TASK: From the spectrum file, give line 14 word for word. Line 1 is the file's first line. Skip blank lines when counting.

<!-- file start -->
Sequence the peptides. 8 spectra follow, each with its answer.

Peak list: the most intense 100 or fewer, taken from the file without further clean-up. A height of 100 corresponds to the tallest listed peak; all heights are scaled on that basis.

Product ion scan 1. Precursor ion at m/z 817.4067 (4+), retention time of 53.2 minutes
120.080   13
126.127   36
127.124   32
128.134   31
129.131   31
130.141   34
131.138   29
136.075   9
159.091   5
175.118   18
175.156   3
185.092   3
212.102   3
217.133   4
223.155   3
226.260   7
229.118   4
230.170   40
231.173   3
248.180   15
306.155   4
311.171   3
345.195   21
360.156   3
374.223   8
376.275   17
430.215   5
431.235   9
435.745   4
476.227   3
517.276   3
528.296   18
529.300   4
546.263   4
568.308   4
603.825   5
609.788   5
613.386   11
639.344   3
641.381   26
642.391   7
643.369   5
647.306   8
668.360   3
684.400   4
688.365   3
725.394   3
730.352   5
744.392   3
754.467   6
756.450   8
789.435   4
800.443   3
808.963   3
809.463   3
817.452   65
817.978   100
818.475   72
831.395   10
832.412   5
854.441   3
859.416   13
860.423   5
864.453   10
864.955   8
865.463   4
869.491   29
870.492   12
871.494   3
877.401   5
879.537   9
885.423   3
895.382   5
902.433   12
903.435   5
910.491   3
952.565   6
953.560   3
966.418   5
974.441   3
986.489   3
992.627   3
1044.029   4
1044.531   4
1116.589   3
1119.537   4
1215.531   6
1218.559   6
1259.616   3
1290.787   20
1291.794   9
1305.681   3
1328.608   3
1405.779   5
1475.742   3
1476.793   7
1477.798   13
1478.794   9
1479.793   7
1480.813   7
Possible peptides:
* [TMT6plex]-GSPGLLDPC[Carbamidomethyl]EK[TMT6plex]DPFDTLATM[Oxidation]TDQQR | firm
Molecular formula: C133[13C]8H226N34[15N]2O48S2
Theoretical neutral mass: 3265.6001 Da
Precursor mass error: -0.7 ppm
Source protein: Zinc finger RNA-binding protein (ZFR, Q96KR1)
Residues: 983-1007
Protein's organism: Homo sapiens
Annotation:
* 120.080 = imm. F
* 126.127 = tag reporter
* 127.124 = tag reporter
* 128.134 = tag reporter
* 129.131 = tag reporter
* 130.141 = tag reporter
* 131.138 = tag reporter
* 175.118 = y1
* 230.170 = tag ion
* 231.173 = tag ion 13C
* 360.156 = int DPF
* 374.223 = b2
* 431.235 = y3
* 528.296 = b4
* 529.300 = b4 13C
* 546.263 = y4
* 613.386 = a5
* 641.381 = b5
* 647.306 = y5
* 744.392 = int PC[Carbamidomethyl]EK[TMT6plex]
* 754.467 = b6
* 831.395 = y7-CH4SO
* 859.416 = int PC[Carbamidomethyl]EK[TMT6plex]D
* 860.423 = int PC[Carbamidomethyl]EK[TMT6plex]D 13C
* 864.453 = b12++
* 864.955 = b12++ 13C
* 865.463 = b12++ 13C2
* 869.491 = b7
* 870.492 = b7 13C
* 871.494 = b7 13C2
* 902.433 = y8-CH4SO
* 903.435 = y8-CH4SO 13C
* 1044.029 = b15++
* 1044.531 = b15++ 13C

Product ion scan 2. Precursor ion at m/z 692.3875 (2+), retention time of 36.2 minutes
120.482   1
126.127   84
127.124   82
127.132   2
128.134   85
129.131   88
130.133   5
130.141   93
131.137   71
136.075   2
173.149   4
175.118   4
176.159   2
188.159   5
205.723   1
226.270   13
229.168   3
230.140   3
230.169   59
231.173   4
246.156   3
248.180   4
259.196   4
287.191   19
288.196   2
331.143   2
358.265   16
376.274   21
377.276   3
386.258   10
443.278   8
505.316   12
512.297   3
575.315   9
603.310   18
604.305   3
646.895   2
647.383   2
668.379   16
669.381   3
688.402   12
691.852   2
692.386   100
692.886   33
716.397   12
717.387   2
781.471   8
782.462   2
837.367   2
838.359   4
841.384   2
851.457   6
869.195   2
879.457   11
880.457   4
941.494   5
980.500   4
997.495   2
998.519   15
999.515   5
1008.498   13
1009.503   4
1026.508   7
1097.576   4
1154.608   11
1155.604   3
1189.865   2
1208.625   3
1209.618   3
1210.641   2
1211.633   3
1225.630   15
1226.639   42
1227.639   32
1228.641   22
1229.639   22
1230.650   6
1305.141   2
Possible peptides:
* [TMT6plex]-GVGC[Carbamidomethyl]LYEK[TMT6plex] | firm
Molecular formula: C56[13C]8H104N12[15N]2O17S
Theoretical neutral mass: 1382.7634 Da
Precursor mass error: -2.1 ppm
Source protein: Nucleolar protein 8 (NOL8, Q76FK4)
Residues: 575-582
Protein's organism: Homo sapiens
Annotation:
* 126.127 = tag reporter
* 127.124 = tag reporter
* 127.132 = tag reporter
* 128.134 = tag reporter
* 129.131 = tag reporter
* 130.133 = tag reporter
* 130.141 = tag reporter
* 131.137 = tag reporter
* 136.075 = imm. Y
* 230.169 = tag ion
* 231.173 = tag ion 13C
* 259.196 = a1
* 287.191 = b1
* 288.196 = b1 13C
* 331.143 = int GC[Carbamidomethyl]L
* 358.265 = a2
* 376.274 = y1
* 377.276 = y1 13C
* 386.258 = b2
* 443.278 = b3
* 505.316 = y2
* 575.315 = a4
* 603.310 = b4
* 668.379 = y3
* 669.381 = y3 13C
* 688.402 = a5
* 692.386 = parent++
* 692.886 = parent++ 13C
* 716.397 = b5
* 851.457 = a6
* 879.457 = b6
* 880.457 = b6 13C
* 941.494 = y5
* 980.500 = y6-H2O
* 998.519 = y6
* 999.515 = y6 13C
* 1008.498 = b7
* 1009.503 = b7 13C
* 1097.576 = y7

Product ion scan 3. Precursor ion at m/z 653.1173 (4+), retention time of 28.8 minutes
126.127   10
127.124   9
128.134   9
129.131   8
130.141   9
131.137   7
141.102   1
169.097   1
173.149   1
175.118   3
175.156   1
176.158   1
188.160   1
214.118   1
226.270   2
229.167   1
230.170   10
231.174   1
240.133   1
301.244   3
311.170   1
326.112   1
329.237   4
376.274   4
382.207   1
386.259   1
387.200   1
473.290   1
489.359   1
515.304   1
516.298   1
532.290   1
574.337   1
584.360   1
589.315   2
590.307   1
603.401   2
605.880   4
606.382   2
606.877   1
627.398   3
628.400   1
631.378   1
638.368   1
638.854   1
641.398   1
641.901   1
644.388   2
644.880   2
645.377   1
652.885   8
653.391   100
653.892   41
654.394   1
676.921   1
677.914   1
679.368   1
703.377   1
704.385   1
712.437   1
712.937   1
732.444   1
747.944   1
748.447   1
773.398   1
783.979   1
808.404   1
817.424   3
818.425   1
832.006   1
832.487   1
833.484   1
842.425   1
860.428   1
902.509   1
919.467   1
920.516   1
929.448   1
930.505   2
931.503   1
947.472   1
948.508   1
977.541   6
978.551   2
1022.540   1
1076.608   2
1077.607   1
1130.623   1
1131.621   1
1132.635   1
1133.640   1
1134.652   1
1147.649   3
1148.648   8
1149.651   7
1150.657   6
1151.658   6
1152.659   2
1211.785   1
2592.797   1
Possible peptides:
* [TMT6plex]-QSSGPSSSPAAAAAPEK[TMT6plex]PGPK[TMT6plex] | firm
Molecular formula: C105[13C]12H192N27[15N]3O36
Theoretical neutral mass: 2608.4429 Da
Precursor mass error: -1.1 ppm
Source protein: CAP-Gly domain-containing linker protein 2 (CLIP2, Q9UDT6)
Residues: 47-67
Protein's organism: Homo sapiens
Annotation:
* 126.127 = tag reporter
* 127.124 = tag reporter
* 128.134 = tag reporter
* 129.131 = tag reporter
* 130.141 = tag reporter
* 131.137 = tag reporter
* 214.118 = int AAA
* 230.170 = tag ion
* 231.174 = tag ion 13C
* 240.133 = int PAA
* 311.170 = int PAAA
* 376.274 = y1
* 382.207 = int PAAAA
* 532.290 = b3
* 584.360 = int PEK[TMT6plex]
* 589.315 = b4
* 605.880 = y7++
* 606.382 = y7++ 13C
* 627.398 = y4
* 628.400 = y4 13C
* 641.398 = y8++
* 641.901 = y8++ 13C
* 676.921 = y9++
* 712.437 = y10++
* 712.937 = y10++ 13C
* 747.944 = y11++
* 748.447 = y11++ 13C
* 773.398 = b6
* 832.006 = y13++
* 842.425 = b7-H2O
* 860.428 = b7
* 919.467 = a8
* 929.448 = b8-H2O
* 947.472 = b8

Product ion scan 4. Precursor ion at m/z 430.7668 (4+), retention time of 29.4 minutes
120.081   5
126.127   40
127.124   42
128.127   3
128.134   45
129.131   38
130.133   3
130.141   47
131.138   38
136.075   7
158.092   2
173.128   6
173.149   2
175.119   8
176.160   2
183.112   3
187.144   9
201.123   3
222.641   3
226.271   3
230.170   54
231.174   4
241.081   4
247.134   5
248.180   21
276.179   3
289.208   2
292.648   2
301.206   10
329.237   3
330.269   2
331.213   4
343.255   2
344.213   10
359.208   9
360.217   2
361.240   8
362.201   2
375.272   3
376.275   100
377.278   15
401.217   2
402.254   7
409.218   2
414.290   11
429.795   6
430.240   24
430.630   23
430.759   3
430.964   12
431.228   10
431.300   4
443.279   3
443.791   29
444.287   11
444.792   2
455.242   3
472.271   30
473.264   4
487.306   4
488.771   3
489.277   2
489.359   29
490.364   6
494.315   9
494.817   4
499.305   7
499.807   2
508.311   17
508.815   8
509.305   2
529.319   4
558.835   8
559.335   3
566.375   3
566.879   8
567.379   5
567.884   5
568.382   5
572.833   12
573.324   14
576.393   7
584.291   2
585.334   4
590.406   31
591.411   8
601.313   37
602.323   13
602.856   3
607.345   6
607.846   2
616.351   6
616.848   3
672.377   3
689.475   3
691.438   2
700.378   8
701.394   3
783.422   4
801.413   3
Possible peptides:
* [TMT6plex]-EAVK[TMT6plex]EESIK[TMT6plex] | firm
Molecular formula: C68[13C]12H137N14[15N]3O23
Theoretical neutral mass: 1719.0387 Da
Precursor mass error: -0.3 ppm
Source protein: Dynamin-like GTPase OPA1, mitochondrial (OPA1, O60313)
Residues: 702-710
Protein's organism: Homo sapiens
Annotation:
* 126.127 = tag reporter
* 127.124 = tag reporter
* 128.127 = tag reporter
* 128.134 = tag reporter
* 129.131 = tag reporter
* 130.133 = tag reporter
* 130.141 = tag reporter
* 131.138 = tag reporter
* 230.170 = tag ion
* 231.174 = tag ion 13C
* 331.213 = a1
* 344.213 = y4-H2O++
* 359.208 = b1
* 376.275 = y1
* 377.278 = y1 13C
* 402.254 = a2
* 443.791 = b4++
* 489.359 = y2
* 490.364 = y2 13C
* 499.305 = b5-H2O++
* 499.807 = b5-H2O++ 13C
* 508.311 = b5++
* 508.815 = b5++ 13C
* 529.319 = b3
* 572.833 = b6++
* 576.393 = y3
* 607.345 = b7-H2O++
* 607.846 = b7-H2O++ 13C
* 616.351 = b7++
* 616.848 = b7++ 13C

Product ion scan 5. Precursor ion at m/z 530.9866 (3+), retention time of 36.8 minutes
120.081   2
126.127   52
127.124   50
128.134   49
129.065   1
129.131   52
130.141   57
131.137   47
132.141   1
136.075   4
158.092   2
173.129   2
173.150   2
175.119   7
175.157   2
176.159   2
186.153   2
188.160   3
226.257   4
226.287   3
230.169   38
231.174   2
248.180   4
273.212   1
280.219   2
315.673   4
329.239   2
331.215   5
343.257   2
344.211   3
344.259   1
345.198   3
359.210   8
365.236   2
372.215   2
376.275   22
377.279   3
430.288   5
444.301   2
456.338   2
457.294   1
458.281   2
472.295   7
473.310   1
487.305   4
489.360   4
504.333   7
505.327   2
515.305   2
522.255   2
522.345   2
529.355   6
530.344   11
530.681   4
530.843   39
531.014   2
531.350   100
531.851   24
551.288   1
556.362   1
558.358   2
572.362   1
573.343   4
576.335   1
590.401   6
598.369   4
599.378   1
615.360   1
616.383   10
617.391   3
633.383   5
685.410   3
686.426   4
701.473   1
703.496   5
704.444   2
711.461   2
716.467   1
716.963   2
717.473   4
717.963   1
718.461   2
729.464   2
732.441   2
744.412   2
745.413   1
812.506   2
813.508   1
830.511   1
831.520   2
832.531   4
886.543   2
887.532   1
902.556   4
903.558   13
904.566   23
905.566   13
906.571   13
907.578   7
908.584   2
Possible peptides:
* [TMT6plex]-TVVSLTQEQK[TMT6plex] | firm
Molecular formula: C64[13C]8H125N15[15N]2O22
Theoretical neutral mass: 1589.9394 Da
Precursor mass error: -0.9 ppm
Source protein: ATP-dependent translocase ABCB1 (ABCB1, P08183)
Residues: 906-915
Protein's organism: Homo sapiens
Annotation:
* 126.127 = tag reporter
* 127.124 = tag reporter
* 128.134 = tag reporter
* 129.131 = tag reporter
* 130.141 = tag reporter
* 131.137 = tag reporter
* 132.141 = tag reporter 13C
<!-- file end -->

175.156   3